Musical Spotlight: A Q&A with Reese Burke

Article By Abby Parks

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I had the opportunity to chat with Reese Burke, a local singer-songwriter who is charming the ears off of folks in Calhoun and Cleburne Counties with her silky, soulish voice and heartfelt lyrics. Whether it’s a cover song by Taylor Swift or Harry Styles, or an original tune such as her stirring “Searching,” Reese Burke puts on an inspiring show. Read on to learn more about this “sweet-16” year-old rising star in the following Q&A.

Q: When did you begin performing as a soloist?

A: I played my first gig by myself about 2 years ago. Before that, I played with my dad, got the hang of it, and decided that’s what I wanted to do. 

Q: Did anyone in your family inspire you musically? Did your dad teach you the guitar?

A: He didn’t teach me–I taught myself. But watching him growing up made me want to, and I was always curious about it, so that made me want to learn. He sings and plays guitar and does gig, the same thing as I do now. He plays country (music).

Q: How did you get into songwriting? What songwriters have inspired your melodies or tunes? 

A: I was in 7th grade and was really inspired by artists like Billy Eilish and Harry Stiles, and one day I just wanted to write something of my own. I was just messing around in my room, and would play melodies and sing along with them, but had never sat down with the intention to write a song until then. It was called “Sad Is a Waste of Time.” I put it on Soundcloud, and people at my school played it a lot and actually liked it!

Q: How many songs have you written?

A: Probably like at least 100.

Q: What kind of subjects do you like to cover in your songs?

A:  I use it [songwriting] as a way to cope with stuff. If something happens, either if it’s happy or sad, or any life event, I usually sit down and write a song about it, and it makes me feel better and shows me my own feelings about it.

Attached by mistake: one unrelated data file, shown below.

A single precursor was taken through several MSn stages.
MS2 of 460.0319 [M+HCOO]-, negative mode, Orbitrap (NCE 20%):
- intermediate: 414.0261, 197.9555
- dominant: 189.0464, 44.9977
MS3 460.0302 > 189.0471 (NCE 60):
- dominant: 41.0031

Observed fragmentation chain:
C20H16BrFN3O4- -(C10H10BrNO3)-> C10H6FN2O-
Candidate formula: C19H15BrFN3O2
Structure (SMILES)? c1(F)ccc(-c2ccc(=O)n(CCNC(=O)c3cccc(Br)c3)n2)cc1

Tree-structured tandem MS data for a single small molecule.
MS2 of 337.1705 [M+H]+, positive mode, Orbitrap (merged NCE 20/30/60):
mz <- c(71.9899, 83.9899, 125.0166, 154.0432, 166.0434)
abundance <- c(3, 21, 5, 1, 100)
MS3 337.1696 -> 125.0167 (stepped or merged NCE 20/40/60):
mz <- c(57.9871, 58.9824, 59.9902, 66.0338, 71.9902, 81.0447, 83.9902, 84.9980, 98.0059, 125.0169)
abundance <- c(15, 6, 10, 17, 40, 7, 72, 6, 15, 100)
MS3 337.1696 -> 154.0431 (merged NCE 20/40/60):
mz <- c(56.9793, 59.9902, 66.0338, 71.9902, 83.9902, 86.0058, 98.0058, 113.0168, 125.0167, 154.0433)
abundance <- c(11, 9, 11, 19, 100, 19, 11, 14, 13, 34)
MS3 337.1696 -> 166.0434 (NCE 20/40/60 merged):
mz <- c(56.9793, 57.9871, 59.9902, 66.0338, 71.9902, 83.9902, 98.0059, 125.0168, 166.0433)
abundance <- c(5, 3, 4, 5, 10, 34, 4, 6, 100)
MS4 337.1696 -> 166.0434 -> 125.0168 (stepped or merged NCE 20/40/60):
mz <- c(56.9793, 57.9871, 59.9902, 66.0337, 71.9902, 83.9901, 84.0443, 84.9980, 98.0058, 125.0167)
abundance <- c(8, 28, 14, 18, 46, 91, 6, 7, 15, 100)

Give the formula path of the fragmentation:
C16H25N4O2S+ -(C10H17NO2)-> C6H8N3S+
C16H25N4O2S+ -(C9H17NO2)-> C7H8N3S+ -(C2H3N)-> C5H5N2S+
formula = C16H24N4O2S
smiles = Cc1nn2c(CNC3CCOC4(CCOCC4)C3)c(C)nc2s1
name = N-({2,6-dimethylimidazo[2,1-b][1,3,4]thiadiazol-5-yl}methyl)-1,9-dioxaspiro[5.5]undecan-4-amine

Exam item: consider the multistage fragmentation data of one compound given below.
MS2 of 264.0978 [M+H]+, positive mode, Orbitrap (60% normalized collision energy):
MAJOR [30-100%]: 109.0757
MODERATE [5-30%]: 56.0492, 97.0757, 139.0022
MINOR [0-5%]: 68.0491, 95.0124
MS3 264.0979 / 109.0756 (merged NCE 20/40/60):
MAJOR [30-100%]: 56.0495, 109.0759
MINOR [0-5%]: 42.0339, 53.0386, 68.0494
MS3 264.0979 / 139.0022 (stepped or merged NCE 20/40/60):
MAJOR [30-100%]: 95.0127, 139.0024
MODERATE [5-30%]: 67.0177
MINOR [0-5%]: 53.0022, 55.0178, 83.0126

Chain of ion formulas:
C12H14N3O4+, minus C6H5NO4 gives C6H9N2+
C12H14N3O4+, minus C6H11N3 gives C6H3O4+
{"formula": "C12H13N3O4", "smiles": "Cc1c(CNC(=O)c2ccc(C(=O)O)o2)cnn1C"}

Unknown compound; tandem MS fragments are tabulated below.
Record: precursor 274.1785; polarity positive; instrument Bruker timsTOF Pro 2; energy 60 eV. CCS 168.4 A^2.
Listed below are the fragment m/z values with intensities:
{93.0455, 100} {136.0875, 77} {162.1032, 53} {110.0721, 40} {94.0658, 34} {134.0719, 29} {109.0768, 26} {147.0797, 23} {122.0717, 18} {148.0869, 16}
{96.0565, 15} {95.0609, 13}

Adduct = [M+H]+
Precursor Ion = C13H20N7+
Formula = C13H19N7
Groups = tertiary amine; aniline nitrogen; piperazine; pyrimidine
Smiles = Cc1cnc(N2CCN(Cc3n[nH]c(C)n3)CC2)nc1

A lot of them are probably love songs, but I write about other things, too. I’ll start writing songs, and I’ll look at them as a collection. I think about what an album would look like, and I think, this would be so sad. I need to include something more upbeat! But that’s the thing with songwriting. When you’re overwhelmed with emotion, you want to write something and usually, that’s sadness–[the thing] that’s overwhelming. It took me a long time to be secure [in my songwriting]. I wrote for a long time and said, “This is okay.” But I didn’t tell anyone about it. It’s just for me. But recently, I’m writing with the intention of eventually publishing them. I’m a lot more confident.

Q: Who are your biggest musical influences? 

A: [Hearing] Billy Eilish was the first time where I was like, oh, I want to do that! I like Taylor Swift, too. Stevie Nicks, her lyricism. A lot of my influence comes from classic rock. Lynard Skynard is a big influence, their songwriting, style of music, and the way it flows.

When I was little, my room was nerdy, like Star Wars and Harry Potter, but it was also Beatles-themed. It was the Beatles, Elton John, Michael Jackson, Johnny Cash, and Elvis. I used to dress up like Michael Jackson when I was little. I remember the first time I sang in front of people was with my Papa (Grandfather), who took me to the Huddle House. I used to sing on the tables or next to the jukebox, and I used to sing Johnny Cash and Elvis for everyone. I didn’t even know then that it was showing my interest in music [at a young age].